“Economics Makes Strange Bedfellows”

Economics Makes Strange Bedfellows

Ali Wyne

IFE Fellow Ali Wyne is an associate of Harvard University’s Belfer Center for Science and International Affairs and a contributing analyst at Wikistrat. He is also a coauthor of “Lee Kuan Yew: The Grand Master’s Insights on China, the United States, and the World.”

As published in The New York Times | JULY 25, 2013

The U.S. is in relative decline, not absolute decline. Indeed, its demographic outlook, its progress on major trade initiatives like the Trans-Pacific Partnership, and its breakthroughs in fields like natural gas and big data — among other factors — suggest that it may be poised for a renaissance.

“The collective footprint of the U.S. and China requires them to cooperate. Together, they are home to nearly a quarter of humanity and account for a third of gross world product.”

U.S. revitalization and Chinese ascendance are not mutually exclusive; nor must they become so. Beyond absorbing a fifth of Chinese exports, the U.S. largely underpins the maritime commons through which vital commodities flow to China; China holds almost 8 percent of total U.S. debt and is America’s third-largest export market. Even if the U.S. and China were not so interdependent, the size of their collective footprint would require them to cooperate on the world’s most pressing challenges. Together, they are home to nearly a quarter of humanity and account for a third of gross world product.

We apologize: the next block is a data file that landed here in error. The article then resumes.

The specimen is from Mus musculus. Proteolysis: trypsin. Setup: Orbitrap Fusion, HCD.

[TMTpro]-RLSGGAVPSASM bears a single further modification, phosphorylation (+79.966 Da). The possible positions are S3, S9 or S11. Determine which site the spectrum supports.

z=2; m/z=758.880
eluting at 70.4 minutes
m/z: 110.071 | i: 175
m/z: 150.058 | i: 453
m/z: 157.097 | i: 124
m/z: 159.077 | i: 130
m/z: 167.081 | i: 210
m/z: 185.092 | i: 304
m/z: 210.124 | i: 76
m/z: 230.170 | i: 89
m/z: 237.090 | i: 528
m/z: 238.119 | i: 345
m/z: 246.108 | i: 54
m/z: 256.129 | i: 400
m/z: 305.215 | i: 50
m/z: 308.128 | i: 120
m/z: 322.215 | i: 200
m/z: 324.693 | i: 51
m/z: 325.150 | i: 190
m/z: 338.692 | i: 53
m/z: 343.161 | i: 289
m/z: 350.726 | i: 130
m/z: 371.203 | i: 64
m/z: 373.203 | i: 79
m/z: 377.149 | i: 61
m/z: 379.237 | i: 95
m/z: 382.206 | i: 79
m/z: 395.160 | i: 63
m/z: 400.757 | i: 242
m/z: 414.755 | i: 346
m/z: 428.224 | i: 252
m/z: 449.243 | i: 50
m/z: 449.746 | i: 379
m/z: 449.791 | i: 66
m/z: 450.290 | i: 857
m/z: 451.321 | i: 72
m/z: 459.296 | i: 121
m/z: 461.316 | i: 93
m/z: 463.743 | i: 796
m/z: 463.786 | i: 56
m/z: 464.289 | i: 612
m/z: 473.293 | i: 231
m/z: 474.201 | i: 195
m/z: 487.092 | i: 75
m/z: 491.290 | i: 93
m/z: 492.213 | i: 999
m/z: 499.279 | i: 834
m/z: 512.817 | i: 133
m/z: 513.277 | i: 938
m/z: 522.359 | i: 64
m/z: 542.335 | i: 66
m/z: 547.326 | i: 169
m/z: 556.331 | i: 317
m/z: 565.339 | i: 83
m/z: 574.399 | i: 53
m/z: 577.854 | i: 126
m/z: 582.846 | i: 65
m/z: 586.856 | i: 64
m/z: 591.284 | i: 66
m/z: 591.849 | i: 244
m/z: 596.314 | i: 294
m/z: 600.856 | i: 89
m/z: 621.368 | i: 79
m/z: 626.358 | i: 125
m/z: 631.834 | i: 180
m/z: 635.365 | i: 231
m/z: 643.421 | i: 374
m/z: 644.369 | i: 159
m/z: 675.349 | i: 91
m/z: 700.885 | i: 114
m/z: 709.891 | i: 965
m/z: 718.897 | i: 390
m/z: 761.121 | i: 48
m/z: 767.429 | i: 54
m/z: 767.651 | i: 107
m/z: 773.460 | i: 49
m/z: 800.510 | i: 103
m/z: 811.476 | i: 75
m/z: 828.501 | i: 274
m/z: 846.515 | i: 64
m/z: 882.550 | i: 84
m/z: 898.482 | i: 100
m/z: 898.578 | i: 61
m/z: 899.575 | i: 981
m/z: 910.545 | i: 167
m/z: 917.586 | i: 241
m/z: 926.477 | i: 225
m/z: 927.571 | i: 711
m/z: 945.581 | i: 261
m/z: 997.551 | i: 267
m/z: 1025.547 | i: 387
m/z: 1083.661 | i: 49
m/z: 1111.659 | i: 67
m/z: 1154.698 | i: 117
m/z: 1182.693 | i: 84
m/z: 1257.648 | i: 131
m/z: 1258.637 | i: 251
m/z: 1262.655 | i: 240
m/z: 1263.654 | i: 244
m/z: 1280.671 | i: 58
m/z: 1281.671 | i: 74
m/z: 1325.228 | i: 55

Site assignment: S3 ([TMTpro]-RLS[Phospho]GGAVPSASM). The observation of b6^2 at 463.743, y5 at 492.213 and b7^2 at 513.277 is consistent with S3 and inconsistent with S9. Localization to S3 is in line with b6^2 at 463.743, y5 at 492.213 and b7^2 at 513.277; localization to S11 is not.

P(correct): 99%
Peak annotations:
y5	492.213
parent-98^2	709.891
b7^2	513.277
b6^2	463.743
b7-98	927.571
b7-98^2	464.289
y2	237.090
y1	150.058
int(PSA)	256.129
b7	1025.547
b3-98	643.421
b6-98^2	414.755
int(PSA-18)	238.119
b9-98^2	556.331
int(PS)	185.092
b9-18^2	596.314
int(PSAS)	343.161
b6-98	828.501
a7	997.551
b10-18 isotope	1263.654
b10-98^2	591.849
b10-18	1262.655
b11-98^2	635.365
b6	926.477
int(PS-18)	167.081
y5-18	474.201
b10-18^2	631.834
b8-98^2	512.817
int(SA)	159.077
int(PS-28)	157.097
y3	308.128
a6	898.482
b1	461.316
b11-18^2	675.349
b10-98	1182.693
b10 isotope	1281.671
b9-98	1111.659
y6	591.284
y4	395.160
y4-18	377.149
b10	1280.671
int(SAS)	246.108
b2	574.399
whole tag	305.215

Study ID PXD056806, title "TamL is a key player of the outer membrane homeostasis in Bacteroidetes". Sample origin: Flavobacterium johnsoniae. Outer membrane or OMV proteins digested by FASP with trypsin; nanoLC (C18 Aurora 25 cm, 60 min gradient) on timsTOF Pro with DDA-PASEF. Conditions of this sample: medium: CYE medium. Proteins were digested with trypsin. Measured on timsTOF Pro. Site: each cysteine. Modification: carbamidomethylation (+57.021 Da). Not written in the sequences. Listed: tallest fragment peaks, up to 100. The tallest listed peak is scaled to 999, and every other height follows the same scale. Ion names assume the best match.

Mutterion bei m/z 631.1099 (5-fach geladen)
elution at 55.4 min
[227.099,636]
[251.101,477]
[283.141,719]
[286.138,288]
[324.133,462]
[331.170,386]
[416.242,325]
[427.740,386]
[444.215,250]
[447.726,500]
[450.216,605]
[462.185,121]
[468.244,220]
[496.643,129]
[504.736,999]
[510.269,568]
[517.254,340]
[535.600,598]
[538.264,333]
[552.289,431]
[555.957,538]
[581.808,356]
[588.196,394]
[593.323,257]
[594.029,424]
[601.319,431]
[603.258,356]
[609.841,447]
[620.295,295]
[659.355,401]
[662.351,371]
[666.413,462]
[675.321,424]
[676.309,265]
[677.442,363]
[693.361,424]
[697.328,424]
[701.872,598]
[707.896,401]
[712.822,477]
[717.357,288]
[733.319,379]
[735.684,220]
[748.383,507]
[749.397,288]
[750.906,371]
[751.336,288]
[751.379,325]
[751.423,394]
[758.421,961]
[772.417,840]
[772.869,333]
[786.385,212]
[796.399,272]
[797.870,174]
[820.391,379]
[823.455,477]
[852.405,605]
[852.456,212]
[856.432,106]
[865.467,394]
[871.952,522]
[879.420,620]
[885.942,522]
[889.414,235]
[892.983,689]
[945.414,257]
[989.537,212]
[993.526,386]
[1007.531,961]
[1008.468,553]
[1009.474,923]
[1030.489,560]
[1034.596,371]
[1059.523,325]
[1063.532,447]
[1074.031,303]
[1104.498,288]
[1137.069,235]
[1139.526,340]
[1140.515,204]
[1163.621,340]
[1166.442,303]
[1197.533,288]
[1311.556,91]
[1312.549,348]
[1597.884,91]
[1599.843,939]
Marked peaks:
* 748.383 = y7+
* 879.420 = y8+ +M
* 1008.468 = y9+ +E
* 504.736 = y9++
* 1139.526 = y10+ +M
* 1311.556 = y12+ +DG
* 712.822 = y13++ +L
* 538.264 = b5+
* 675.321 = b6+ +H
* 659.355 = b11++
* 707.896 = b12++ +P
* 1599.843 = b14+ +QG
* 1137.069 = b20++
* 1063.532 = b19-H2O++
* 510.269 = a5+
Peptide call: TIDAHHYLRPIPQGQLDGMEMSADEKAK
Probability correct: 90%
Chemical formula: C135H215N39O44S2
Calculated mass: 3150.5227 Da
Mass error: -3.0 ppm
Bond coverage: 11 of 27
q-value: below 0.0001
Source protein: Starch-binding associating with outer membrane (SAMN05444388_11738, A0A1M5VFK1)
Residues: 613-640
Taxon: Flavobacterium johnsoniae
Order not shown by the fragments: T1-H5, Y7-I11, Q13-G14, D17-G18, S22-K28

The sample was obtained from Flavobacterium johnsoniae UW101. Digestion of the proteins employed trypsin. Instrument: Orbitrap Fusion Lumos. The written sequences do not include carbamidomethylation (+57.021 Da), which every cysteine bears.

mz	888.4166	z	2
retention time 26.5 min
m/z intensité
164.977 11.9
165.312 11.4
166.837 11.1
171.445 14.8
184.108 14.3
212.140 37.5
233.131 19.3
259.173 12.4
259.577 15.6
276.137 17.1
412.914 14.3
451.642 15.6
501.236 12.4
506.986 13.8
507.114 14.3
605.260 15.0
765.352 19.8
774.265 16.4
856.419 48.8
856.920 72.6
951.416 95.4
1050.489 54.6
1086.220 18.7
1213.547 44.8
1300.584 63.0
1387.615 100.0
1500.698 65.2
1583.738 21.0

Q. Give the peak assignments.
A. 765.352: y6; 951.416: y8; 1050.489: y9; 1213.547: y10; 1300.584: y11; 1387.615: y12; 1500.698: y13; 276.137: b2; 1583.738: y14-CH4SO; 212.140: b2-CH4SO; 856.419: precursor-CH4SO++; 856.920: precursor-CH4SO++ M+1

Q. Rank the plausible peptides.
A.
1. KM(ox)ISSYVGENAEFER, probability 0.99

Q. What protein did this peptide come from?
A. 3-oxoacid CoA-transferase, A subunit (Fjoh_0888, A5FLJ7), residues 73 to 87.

Despite such realities, their strategic preferences render them competitors: while the U.S. and China appreciate the imperative of avoiding conflict, each is accustomed to preeminence, not cohabitation and coevolution with a near equal. The U.S. has had the largest economy for well over a century and the largest defense budget for roughly 70 years. China, meanwhile, was once the “Middle Kingdom” in the Asia-Pacific, long the focal region of geopolitics. It regards the past 250 years or so of Western predominance as a deviation from historical patterns.

U.S.-China competition is most apparent in the Asia-Pacific, where China is drawing its neighbors into its economic orbit and constraining the U.S. Navy’s ability to operate within the second “island chain” (connecting the Aleutian Islands, Guam and Papua New Guinea). It is also increasing in sub-Saharan Africa and Latin America, two regions that appear to have calculated that they can better sustain their rapid growth by playing the two giants off of one another rather than “picking” one.

As it approaches strategic parity with the U.S., China will likely become more assertive in shaping the norms, rules and institutions of the international system, with important consequences for humanitarian intervention and conflict resolution.

Share this post